holding that a party must demonstrate standing to intervene as of right in a lawsuitSummary of this case from Harris v. GreekTown SuperHoldings, Inc.
Docket No. 55715.
Decided April 16, 1982.
Murphy, Burns McInerney, P.C., for plaintiffs. McShane Bowie (by Thomas C. Shearer), for Cannon Township.
Peter W. Steketee, for intervening defendants.
Before: R.B. BURNS, P.J., and D.F. WALSH and MacKENZIE, JJ.
Defendants Briggs, et al., appeal by right from an order of the trial court denying them intervenor status in the case at bar.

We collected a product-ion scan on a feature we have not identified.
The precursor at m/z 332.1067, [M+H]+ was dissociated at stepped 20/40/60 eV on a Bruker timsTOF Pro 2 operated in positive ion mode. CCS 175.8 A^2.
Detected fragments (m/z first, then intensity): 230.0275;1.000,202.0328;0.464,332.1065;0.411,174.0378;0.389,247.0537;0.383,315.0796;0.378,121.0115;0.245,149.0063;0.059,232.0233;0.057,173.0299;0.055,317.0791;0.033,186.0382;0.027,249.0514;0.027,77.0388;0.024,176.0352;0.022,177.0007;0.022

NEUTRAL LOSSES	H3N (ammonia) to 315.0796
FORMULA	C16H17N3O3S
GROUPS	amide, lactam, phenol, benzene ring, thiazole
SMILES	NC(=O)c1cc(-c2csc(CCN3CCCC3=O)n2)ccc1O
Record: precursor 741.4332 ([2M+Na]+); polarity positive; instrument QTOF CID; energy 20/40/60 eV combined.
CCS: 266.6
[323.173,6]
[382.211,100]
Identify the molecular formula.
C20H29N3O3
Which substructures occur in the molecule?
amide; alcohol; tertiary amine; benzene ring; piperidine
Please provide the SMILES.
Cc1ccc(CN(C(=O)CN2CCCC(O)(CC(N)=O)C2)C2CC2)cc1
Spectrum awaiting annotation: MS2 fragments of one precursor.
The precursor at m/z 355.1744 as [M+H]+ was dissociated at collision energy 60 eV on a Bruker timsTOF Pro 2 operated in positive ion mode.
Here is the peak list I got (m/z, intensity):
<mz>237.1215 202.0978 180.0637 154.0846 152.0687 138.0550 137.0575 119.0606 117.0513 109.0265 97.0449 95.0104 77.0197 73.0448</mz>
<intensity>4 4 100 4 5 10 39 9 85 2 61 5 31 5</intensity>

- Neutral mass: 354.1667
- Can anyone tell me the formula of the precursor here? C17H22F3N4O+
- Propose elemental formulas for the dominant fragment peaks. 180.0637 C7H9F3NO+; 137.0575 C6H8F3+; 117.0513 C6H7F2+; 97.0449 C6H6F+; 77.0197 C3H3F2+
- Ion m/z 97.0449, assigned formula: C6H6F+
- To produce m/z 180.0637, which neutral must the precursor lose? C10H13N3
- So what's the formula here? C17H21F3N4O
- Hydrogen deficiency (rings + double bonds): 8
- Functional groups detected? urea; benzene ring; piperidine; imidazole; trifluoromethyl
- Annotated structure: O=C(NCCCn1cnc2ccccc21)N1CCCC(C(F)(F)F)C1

In September of 1979, a group of landowners from Cannon Township petitioned the board of county road commissioners of Kent County for the abandonment and discontinuance of a portion of Silver Lake Drive, a county road, which provided public access to Silver Lake. The portion of the roadway sought to be abandoned is located in a recorded plat, Weller Park, in Cannon Township. The landowners also sought abandonment of a strip of land lying outside of the Weller Park plat between the end of Silver Lake Drive and the water's edge of Silver Lake. On September 25, 1979, the Kent County Board of Road Commissioners issued an order providing for abandonment of the land mentioned in the petition, subject to an easement for public utilities.